Earlier this week we had a telephone call. For once it wasn’t about “rare coins”, it was about rare baknotes. Proper, rare, banknotes.
White £5 notes are reasonably common, particularly from the 1930s to 1950s. From the 1890s they are quite rare, and the caller had discovered several in a tin when sorting through the effects of a deceased relative. They had left him several white Bank of England fivers and another from the Nottingham and Nottinghamshire Banking Company.
Obviously, the tin had rusted a little over the last 122 years, and was too small to fit a banknote in without scrunching it up. Hopefully, with a little work and gentle pressing, they will look a bit better next time you see them. No matter how much work we do on them, we won’t be able to close up the holes, but that’s so often the way – rare notes but poor condition.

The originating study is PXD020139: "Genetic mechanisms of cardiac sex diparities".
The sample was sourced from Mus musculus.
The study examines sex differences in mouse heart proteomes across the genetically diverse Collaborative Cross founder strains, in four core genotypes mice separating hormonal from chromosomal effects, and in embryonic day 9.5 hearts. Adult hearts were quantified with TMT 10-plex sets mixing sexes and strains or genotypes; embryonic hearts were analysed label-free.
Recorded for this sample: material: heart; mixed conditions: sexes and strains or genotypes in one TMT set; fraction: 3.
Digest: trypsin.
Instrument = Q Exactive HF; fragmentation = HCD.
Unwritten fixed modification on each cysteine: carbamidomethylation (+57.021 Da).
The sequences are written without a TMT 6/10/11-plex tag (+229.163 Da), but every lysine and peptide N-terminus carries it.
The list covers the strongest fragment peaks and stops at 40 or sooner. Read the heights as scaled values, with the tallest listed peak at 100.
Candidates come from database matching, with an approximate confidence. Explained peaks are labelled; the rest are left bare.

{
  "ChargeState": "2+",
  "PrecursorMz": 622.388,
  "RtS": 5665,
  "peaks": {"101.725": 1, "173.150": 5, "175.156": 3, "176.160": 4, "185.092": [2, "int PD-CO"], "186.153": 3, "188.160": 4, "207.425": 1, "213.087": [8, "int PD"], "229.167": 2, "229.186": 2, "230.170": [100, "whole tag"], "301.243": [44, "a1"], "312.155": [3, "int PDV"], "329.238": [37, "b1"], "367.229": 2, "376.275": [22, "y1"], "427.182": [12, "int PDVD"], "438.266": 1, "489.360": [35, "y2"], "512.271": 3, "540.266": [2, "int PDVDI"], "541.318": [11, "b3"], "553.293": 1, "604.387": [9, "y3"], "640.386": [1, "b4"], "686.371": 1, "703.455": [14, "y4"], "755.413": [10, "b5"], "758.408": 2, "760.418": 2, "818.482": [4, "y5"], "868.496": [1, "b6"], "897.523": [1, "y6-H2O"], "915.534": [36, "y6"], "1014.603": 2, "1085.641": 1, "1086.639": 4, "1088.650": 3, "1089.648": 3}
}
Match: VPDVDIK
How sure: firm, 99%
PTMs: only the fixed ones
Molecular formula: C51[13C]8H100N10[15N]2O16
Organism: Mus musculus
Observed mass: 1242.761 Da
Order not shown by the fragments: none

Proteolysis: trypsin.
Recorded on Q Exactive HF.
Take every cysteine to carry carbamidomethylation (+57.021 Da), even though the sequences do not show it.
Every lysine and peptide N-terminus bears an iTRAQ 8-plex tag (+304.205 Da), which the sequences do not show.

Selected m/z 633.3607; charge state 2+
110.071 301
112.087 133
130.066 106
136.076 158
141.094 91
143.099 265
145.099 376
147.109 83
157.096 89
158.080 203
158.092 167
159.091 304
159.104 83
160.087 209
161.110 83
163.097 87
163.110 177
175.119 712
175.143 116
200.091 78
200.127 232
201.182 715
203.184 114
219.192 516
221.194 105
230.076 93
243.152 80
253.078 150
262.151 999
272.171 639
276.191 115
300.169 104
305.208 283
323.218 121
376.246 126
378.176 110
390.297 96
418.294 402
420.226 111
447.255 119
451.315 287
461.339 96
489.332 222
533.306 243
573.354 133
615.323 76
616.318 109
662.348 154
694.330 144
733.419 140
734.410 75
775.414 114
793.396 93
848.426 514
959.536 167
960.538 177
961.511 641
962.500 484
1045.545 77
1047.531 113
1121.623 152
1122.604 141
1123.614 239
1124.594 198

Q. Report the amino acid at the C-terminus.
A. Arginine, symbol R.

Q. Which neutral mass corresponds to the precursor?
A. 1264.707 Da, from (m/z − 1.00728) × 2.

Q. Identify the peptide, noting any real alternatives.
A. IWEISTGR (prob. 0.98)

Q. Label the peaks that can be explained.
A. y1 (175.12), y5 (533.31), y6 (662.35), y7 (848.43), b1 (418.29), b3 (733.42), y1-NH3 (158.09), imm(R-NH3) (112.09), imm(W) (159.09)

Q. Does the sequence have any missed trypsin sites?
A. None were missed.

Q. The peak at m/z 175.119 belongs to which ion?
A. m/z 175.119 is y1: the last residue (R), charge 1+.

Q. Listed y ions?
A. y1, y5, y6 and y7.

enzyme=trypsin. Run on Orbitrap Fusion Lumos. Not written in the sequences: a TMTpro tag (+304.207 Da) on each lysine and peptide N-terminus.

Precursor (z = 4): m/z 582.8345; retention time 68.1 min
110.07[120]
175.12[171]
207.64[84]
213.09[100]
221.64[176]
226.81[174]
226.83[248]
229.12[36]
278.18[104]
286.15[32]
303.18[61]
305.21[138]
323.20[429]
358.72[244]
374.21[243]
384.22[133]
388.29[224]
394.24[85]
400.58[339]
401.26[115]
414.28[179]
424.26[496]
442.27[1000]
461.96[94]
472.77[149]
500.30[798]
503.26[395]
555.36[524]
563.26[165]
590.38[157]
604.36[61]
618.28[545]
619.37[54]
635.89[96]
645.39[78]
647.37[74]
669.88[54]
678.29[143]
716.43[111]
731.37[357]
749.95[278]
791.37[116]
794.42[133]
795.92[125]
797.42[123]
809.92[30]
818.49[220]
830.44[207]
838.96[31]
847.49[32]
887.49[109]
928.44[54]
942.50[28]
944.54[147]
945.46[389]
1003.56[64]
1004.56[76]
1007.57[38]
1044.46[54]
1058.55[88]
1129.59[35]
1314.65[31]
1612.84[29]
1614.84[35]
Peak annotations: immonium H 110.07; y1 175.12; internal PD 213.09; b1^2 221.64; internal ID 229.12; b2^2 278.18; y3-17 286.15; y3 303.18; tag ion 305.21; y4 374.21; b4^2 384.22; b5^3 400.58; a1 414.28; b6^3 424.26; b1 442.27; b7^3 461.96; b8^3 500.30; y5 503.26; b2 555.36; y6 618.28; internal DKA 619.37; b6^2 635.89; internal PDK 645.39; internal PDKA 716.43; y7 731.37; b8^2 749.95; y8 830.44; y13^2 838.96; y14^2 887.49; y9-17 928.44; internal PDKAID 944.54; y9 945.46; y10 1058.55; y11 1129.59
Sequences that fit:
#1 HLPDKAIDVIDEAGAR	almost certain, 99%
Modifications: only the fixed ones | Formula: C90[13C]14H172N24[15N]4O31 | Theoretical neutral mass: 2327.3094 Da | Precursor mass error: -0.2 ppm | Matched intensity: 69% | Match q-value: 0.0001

It was an interesting end to the day.
Earlier, I’d dropped Julia off at the garden and taken some mint to work. My stomach hasn’t really recovered from the events of last week, but several cups of mint tea seem to have produced a positive result.
My co-worker is troubled by the use of the words “mint tea” to describe boiling water poured on mint leaves. I know this because he brought the subject up several times. I actually checked it up. If you look up “tea” the internet tells you it’s a brewed drink using the leaves of Camellia sinensis. Look up “mint tea” and it tells you it’s a drink made from pouring boiling water on mint leaves. You can, of course, also call it a herb tea or a tisane.
Or you can get a life.